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Marraige and Family

Expect the Expected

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12/01/2009 - I still remember the image from a couple of years ago when I witnessed another person's road rage at its peak. I was driving down the road and I glanced over at the oncoming vehicles in the opposite lane. Since it was a "busy" Wyoming road, there were only two vehicles in the oncoming lane. A pickup had apparently cut off the car which was behind. I watched as the driver in that car slammed on his breaks, locking up all four tires, sliding to a screeching and smoke filled stop in the middle of the road. The driver jumped out of his car and yelled at the truck who continued on seemingly without noticing.

When it comes to emotions, only one thing is certain; some of them are very unpleasant. We all enjoy feeling happy, joyful, elated, and proud. I have yet to meet a person who finds pleasure in feeling angry, sad, depressed or frustrated. One of the most difficult of these to manage and tolerate is anger. Tolerating yourself when you're angry is difficult; tolerating an angry loved one can be a whole new ball game. In our discomfort with seeing our loved ones feel angry, we often try to "fix" the problem, only to find that we make the situation worse.

One job parents have with kids is to teach them how to handle themselves when angry. Anger tends to be the emotion that strikes up the most concern for parents. Left unchecked, anger can be very damaging to many, not just the angry person. Keep in mind, anger is also a common feeling which all people experience. As a parent, do not be surprised when your child expresses anger or frustration. For example, when you must administer discipline, your child will probably become angry at you. Do not let this stop you from disciplining, but rather, allow your son or daughter to have a chance to cool off then be willing to enter discussion regarding how that anger is to be handled. Problems enter when an expectation is held that your child will agree with the needed disciplinary actions, or, out of discomfort at the prospect of an angry child, discipline is withheld.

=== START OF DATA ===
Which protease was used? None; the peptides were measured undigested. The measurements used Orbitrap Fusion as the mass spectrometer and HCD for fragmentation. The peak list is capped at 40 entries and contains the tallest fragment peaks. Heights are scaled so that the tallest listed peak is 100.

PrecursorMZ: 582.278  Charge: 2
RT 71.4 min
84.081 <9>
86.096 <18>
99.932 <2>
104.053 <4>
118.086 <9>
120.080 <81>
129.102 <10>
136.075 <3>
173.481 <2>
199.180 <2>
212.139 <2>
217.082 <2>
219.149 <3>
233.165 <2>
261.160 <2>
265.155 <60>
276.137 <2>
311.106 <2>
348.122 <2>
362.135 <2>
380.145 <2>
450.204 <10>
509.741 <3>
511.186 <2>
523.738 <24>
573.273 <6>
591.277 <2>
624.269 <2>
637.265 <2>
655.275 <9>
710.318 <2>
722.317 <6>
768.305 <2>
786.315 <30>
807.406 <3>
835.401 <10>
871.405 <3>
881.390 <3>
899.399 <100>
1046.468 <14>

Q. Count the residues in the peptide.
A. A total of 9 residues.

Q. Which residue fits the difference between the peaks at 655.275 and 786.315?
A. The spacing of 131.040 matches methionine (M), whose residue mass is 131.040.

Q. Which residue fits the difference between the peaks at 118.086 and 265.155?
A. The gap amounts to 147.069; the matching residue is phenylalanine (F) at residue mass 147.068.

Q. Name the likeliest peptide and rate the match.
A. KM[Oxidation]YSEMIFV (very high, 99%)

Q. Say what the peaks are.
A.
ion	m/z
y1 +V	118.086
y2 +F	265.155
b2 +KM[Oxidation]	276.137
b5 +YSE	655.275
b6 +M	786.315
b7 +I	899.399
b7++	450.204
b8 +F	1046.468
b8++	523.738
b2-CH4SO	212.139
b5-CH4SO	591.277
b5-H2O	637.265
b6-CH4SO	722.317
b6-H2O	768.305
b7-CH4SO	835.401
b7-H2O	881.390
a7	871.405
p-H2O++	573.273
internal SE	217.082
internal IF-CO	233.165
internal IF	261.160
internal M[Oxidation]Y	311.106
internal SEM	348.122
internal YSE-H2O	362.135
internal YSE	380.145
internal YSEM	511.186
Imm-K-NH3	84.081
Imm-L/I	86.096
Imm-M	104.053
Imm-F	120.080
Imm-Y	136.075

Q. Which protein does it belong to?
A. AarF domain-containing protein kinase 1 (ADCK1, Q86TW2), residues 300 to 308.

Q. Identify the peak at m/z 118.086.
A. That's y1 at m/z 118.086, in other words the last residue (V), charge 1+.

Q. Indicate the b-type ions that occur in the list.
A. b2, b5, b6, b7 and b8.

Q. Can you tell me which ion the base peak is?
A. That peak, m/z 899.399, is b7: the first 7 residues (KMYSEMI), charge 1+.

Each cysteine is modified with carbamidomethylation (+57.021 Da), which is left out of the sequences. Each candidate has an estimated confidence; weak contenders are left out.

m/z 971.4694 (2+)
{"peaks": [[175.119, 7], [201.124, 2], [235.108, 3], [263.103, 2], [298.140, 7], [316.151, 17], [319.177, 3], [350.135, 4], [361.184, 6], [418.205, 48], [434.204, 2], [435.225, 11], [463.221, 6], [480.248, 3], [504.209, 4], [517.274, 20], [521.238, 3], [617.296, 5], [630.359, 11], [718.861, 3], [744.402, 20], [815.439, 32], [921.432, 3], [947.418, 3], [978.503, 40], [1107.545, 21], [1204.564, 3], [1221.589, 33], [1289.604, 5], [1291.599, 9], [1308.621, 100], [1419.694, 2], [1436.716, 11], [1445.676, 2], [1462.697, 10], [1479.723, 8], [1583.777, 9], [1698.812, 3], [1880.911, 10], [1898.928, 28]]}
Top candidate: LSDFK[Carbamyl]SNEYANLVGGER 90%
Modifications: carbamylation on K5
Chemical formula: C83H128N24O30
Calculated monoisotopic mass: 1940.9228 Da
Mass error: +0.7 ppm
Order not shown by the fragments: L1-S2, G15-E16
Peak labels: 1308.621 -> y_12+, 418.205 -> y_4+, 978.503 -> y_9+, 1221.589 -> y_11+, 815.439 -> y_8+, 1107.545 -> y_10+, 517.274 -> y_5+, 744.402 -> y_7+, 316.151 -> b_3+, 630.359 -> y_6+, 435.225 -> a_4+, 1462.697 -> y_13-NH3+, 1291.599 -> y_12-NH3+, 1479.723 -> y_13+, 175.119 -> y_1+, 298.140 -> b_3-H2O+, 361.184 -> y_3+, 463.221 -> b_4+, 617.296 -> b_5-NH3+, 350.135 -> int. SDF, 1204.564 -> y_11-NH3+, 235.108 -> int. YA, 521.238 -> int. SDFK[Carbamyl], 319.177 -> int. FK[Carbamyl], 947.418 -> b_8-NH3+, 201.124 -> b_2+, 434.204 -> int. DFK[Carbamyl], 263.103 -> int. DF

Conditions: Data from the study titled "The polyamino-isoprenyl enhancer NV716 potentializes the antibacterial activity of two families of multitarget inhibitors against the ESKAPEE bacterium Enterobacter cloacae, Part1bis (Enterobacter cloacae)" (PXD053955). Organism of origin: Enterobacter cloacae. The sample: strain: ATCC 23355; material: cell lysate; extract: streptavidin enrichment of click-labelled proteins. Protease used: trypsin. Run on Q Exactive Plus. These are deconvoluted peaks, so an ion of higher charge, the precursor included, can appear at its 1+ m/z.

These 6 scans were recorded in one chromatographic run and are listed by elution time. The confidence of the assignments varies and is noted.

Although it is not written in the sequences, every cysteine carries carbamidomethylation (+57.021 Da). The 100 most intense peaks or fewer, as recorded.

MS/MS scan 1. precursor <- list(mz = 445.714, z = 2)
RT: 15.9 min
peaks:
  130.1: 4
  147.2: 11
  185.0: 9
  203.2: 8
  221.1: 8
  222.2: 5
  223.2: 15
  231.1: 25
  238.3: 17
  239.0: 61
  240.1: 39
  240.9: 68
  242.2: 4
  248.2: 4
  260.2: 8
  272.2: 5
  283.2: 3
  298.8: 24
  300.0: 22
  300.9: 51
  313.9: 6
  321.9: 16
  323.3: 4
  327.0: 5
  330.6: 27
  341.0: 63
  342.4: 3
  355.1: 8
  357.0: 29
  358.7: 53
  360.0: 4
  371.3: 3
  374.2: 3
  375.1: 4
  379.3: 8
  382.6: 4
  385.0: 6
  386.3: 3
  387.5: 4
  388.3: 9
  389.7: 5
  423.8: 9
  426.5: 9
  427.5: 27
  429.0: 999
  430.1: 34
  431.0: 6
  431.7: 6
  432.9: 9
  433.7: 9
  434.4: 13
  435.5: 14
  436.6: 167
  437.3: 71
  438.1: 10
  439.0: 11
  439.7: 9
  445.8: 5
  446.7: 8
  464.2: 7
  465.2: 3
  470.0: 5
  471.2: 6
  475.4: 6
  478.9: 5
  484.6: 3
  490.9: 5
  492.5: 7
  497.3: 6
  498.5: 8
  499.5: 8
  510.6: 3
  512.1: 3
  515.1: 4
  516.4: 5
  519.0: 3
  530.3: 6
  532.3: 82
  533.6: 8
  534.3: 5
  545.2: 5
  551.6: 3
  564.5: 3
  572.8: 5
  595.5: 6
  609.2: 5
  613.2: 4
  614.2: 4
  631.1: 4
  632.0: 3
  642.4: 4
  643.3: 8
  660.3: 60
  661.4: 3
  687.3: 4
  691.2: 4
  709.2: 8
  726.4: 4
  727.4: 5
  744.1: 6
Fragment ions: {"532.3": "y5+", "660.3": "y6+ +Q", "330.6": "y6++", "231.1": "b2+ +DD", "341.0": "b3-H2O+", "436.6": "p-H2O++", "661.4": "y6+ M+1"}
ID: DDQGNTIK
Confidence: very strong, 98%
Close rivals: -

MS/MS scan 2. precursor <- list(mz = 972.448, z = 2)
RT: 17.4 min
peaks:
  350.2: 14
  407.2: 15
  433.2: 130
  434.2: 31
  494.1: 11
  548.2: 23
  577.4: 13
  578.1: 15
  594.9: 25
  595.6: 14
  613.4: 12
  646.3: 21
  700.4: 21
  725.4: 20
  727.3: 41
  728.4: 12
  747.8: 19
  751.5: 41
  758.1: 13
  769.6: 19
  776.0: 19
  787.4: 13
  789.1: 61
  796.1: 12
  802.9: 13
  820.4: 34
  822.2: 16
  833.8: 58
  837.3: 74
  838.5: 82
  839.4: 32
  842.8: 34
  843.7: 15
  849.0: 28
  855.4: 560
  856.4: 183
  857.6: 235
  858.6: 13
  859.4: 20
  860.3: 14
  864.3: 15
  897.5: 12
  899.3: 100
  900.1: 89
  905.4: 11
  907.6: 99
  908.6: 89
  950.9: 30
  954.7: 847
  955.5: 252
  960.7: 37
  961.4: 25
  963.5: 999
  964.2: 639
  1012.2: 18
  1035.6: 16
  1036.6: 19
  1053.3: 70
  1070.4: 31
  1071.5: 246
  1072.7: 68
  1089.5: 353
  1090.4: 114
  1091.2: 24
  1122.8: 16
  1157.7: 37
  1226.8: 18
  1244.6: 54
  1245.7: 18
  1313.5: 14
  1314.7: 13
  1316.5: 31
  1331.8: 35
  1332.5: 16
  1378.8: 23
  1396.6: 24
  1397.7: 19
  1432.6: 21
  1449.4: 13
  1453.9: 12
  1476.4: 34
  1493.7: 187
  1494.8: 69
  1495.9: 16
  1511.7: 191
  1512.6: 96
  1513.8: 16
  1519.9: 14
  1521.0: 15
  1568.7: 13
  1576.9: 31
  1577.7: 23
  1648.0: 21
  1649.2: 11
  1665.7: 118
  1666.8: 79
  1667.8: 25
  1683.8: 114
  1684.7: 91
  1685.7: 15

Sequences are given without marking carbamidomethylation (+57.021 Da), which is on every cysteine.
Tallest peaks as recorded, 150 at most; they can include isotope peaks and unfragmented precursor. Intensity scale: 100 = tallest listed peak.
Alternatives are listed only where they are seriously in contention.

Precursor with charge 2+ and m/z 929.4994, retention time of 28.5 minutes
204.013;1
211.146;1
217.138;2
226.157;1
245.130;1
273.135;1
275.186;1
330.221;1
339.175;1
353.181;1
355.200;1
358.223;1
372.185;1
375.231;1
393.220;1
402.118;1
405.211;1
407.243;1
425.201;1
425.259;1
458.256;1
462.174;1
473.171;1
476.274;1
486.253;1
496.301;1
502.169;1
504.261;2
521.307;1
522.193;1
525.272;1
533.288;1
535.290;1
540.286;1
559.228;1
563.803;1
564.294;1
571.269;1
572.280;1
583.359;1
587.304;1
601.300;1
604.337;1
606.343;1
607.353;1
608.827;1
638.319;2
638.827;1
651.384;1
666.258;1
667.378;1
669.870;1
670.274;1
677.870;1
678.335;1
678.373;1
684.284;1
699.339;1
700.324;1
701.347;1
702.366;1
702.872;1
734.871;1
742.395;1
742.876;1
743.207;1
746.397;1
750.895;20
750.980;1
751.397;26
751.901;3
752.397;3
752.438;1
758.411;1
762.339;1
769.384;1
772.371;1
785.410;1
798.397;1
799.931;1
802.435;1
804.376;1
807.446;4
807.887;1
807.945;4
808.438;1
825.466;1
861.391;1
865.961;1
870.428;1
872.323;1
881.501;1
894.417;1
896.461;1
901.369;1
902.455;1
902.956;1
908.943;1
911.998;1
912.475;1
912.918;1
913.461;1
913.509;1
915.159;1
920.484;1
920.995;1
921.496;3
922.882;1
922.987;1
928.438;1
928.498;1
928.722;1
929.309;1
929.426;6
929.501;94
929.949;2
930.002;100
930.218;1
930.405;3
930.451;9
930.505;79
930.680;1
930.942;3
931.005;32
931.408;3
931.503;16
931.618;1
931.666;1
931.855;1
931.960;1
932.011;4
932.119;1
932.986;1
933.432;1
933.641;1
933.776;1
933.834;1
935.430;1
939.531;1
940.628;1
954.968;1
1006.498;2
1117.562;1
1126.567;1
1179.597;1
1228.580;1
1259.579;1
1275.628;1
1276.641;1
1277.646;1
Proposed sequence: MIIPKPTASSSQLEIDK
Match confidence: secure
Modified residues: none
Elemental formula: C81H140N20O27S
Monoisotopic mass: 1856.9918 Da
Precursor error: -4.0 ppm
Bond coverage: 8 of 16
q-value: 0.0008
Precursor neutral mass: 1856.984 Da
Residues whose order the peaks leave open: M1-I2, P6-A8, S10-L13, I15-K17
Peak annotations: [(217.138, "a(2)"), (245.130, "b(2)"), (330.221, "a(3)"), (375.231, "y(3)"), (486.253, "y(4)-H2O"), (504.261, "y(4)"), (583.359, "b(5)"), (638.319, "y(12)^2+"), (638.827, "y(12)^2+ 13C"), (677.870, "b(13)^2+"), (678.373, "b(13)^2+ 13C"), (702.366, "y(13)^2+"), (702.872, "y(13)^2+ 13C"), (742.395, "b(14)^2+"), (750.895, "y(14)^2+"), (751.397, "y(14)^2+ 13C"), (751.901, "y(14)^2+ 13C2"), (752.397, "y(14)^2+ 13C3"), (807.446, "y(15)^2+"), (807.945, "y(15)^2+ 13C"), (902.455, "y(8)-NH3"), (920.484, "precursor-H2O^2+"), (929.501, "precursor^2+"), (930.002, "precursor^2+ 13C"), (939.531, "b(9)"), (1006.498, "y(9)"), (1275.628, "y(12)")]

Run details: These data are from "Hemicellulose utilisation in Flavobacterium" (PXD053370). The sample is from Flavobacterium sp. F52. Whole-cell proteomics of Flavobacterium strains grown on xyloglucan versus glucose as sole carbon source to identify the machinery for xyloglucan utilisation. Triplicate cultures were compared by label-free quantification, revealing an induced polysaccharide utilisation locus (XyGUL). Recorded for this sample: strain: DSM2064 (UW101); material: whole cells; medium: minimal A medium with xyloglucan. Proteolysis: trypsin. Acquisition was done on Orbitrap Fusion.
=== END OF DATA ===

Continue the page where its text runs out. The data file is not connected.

Another common mistake is to think that your children will handle their anger differently than you do. From very early on, children are observing and learning how to manage conflict, deal with anger, and express emotions. Most of what is picked up is from watching the people who are most involved in their lives. If you are a parent, you become the biggest influence. What you can expect is another you. If you respond to anger by becoming sarcastic and mouthy, so will your child. If you are explosive and thus yell, cuss and hit things, your child will feel this is an appropriate and adequate way of venting. Though very difficult, if you can respond to anger by taking a few minutes to cool off then talk about the event in a calm, collected and respectful manner, you can teach your kids to follow the same suit.

Expect what is expected. If an event would likely make you angry, it will also with your child. How you tend to handle your anger, is how your child will likely approach the situation. Do not expect the unexpected. Do not expect your child to handle anger in a more appropriate way than you do. Do not expect your child to never experience anger.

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